CK2 Rules Critique
Let me start off by saying that I love this game. Even though this criticism may seem harsh, every time I have played, I came closer to living my childhood dream of being a power-mad, Dark Age Warlord. The card text is incredibly immersive, and miniature poses are incredibly thematic, even if not perfect quality. The knights are mostly perfect. I don’t like the Spanish pose; he looks like he’s shying from charging down some worthless peasants. Let me sing the praises of the others. The French knight captures the spirit of droit du ravage, the Italian knight oozes a haughty aggression, the English knight breathes a spirit of callous and reckless determination and the German knight is pure brutality. The infantry figures are fine, but I love the French and Italian ones.
The character portraits and trait system do give a human element to every little corner of the board. Ireland isn’t just a docile sheep, awaiting the ravenous English wolves, it is a proud independent state ruled over by high king Robert the Humble. Most events are incredibly thematic, the demon child card immediately comes to mind as my favorite. I bought the base edition and I regret nothing.
But I feel that while these core systems are quite good, the board is excellent and the theme is to die for, the base leaves something wanting. The three problems that have made most of my friend group refuse to play this game are doozies. The game victory is entirely beyond your control, hinging upon who gets the best crusade cards and plentiful children to avoid succession crises. The challenges against you are feeble, which compounds the next problem. The player interaction as played is entirely negative. I am a naturally bellicose human being, so this doesn’t bother me, but anyone with a cooperative or scheming bone in their body does not share my enthusiasm.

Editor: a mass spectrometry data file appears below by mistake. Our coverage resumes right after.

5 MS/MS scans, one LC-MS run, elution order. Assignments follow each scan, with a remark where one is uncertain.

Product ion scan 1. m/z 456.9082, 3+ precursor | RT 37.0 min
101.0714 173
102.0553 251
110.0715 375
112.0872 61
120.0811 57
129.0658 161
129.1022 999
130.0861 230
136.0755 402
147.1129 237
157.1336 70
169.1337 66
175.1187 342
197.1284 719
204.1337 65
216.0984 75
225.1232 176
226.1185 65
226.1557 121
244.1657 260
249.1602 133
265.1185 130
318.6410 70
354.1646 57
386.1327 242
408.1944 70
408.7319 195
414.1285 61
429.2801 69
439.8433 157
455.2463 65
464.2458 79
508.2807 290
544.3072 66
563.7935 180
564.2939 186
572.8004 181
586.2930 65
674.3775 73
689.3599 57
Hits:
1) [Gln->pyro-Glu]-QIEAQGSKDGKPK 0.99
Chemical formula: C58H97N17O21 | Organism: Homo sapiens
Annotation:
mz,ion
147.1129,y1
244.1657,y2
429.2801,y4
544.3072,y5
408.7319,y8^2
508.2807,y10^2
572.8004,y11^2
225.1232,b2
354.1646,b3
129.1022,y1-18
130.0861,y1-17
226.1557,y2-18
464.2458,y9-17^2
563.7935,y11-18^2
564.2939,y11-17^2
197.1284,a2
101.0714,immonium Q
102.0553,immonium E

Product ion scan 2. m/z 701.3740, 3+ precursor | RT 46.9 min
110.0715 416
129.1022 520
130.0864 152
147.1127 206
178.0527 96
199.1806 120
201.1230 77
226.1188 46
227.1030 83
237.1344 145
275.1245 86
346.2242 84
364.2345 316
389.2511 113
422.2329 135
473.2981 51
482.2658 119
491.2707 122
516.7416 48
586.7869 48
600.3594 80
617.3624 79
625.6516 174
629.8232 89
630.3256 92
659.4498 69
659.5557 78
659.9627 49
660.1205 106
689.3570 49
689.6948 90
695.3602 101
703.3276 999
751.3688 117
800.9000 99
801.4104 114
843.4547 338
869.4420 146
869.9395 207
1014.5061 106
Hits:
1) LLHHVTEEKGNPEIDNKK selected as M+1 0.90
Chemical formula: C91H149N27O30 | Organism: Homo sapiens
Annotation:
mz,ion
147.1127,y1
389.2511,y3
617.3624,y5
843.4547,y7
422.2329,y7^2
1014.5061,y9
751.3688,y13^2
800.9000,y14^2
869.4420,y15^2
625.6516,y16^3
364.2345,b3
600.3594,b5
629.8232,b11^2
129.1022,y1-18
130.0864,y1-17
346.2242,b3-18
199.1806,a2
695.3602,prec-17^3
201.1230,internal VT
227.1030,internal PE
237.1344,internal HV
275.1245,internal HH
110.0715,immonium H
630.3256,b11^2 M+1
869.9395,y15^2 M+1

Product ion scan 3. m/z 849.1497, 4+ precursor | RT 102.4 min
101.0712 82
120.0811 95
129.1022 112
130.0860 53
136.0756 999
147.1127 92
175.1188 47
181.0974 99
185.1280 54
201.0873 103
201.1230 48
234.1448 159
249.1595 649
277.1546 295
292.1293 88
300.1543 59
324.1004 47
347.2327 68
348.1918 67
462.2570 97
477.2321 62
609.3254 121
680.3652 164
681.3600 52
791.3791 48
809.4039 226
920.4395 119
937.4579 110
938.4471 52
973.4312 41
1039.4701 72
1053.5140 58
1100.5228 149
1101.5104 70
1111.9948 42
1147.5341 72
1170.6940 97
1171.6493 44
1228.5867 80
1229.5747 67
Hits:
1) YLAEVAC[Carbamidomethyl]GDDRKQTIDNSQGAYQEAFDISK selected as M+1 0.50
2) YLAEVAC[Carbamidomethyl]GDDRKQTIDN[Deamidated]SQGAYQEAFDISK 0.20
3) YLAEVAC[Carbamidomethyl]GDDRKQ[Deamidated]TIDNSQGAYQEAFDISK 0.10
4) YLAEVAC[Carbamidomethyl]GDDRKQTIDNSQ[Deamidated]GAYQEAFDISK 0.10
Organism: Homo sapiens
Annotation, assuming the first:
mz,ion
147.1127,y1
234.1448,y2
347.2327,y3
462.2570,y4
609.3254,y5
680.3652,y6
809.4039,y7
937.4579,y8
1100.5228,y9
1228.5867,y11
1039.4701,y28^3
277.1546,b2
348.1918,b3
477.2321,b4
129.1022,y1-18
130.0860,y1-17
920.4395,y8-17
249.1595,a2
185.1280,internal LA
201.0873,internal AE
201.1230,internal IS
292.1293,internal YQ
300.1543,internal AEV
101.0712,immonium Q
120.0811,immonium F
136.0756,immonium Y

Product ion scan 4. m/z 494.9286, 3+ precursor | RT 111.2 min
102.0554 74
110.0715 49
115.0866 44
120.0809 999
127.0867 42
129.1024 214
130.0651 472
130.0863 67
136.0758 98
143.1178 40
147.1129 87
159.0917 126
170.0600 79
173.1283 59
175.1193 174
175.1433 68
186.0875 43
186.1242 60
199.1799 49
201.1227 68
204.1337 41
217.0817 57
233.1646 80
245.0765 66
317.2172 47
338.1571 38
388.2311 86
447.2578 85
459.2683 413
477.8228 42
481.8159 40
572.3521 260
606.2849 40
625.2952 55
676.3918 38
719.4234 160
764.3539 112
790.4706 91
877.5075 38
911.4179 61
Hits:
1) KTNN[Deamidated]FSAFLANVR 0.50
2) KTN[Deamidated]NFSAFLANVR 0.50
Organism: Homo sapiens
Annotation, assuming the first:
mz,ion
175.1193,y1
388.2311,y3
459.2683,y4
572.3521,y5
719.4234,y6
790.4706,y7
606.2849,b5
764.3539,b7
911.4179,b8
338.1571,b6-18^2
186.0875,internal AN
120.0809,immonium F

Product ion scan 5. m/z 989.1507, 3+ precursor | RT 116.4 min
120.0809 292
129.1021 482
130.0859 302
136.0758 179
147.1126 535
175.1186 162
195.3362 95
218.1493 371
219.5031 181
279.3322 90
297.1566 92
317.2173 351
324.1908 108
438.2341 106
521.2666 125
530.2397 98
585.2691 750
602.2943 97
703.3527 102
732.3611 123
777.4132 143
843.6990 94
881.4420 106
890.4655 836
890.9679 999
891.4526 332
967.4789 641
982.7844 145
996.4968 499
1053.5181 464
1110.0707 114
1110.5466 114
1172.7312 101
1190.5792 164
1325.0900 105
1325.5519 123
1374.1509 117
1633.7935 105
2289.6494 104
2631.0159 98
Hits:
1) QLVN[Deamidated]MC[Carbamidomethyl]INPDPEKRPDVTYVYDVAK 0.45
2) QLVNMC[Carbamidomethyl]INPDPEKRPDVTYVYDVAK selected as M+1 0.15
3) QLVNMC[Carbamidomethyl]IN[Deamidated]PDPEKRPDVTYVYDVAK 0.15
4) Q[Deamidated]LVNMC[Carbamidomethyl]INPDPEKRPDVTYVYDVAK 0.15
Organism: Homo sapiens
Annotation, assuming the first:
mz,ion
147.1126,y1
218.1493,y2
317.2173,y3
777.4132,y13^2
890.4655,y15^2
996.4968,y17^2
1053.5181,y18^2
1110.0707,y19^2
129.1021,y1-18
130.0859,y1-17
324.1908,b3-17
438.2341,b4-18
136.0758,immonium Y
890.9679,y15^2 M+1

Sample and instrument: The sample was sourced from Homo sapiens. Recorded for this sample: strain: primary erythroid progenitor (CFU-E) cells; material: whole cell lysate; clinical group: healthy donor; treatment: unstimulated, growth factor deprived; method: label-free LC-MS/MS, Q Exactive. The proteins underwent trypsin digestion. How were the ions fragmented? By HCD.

In every game I have played, the victor was the one who stole the most dynasty shields from the crusade track. The game rewards hunkering in your territory, going out on crusade and not interacting with the other players. However, this was not all. I have read many online reports, apparently the top way to eliminate a player is to starve them of kids by hoarding the birth cards and murder any kids that slip though and cause a succession crisis. Yeah, they can get one on a crusade, but guess who can sabotage their extra draws? Hope you have the cruel trait, or you have a 50-50 shot of collapsing into nothingness, 40-60% if they married a positive trait.
The worst of it is that this is a game primarily driven by player interaction and every action you do to another player is profoundly negative. The only real positive interaction is pacts, but they have huge issues. Why would Spain let Italy get a territory and a VP? Games hinge by one point. Also, why would you give them a good child? Why would you clutter your precious dynasty board with a trash couple that will ruin your chances of running a decent state if they do inherit? Even if you do this 200 IQ play to preserve your line, thinking that everyone won’t kill a trash couple, guess what? Succession crises are so terrible that it is worth it to murder your trash couple. Your pact was almost certainly not worth it, they can decline to help you at any time. You would have been better taking that trash child/sibling and marrying them to any local independent dynasty and annexing it with one of your 1-4 attacks.